766 Fed.Appx. 377 (7th Cir. 2019), 18-1548, United States v. Anderson

Docket Nº:18-1548
Citation:766 Fed.Appx. 377
Party Name:UNITED STATES of America, Plaintiff-Appellee, v. Jason L. ANDERSON, Defendant-Appellant.
Attorney:David E. Hollar, Attorney, Office of the United States Attorney, Hammond, IN, for Plaintiff-Appellee Thomas W. Patton, Attorney, Office of the Federal Public Defender, Peoria, IL, Colleen McNichols Ramais, Attorney, Office of the Federal Public Defender, Urbana, IL, for Defendant-Appellant
Judge Panel:Before DIANE P. WOOD, Chief Judge, WILLIAM J. BAUER, Circuit Judge, ILANA DIAMOND ROVNER, Circuit Judge
Case Date:March 21, 2019
Court:United States Courts of Appeals, Court of Appeals for the Seventh Circuit
 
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Page 377

766 Fed.Appx. 377 (7th Cir. 2019)

UNITED STATES of America, Plaintiff-Appellee,

v.

Jason L. ANDERSON, Defendant-Appellant.

No. 18-1548

United States Court of Appeals, Seventh Circuit

March 21, 2019

Argued February 27, 2019

Editorial Note:

NONPRECEDENTIAL DISPOSITION. (See Federal Rule of Appellate Procedure Rule 32.1)

Appeal from the United States District Court for the Northern District of Indiana, South Bend Division. No. 3:17CR63-001, Robert L. Miller, Jr., Judge .

David E. Hollar, Attorney, Office of the United States Attorney, Hammond, IN, for Plaintiff-Appellee

Thomas W. Patton, Attorney, Office of the Federal Public Defender, Peoria, IL, Colleen McNichols Ramais, Attorney, Office of the Federal Public Defender, Urbana, IL, for Defendant-Appellant

Before DIANE P. WOOD, Chief Judge, WILLIAM J. BAUER, Circuit Judge, ILANA DIAMOND ROVNER, Circuit Judge

Page 378

ORDER

Jason Anderson pleaded guilty to possessing a firearm as a felon. See 18 U.S.C. § 922(g)(1). The district court determined that Anderson qualified as an Armed Career Criminal based on three prior cocaine-dealing convictions, and so it imposed the minimum sentence of 15 years’ imprisonment. See id. § 924(e)(1). Anderson offers three reasons why he should not have been designated an armed career criminal. First, two of his three convictions occurred close in time and therefore (he says) they count as only one predicate offense under ACCA. Second, he postulates that the statute underlying those two convictions is broader than ACCA’s definition of a "serious drug offense," and so neither one is a predicate offense. Third, he contends that because none of three convictions was proven to a jury, none may count as a predicate offense. These arguments do not persuade us, and so we affirm the district court’s judgment.

I

The procedural history of this case is straightforward. While Anderson, a felon, was detained on drug charges, police recovered guns at his home. He later pleaded guilty to illegal firearm possession under 18 U.S.C. § 922(g)(1). The government sought an enhanced sentence under ACCA based on three previous convictions that, it argued, were "serious drug offense[s]" that Anderson committed "on occasions different from one another." 18 U.S.C. § 924(e)(1). One conviction was for possession with intent to deliver cocaine under Illinois law. See 720 ILCS 570/401(a)(2)(A) (2004). The second and third were for dealing more than three grams of cocaine in violation of IND. CODE § 35-48-4-1(b)(1) (1998). This appeal concerns those last two convictions.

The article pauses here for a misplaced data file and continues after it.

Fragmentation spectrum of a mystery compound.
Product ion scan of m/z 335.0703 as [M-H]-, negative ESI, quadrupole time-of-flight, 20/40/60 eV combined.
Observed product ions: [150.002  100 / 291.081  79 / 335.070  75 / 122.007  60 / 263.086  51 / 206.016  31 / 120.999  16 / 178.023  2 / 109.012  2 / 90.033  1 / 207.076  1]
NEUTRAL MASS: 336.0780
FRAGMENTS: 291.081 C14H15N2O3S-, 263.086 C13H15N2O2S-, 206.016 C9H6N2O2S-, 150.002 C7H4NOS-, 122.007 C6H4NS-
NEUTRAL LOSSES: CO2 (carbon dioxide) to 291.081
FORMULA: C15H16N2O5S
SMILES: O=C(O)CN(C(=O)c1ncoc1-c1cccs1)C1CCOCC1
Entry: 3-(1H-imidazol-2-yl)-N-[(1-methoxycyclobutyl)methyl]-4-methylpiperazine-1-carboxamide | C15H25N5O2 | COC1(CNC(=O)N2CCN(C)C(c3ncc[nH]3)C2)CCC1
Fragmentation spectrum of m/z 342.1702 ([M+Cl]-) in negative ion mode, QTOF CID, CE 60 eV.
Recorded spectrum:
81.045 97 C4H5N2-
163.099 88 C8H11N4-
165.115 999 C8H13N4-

Anderson conceded that his convictions were serious drug offenses under ACCA, but he contended that the two Indiana convictions were just one predicate offense because they had not necessarily occurred on separate occasions, see 18 U.S.C. § 924(e)(1). The operative indictment stated that in 2000 Anderson committed an Indiana felony "on or about" September 22 by dealing cocaine, and that he committed another Indiana felony "on or about" September 21, also by dealing cocaine. The sales were made to the same buyer. Anderson urged that the indictment did not foreclose the possibility that the sales were made on the same occasion. (Anderson also argued that the government should have charged his previous convictions in his indictment and proven them to a jury, but he conceded that Almendarez-Torres v. United States, 523 U.S. 224, 118 S.Ct. 1219, 140 L.Ed.2d 350 (1998), forecloses this argument at our level.)

The district court ruled that Anderson’s Indiana convictions arose on separate occasions, and thus each was a predicate offense for purposes of ACCA’s sentencing enhancement. The Indiana state prosecutors’ decision to charge Anderson with these two felonies, the court reasoned, would have been "pointless[ ]" if both counts had arisen from the same transaction. That is because under Indiana’s merger-offense doctrine, the state court could not have sentenced Anderson separately for each count if both arose from the same events. The district court accordingly

Page 379

sentenced Anderson to 15 years’ imprisonment, the statutory minimum mandated by ACCA. See 18 U.S.C. § 924(e)(1).

II

On appeal, Anderson continues to argue that he does not have the necessary three predicate offenses for ACCA. He presents three reasons in support of this point: (1) his two Indiana offenses should count as one predicate offense because they did not occur on separate occasions; (2) Indiana’s cocaine-dealing statute criminalizes more conduct than ACCA’s definition of a "serious drug offense" does (a new argument on appeal); and (3) Almendarez-Torres was wrongly decided.

We begin with Andersons most serious...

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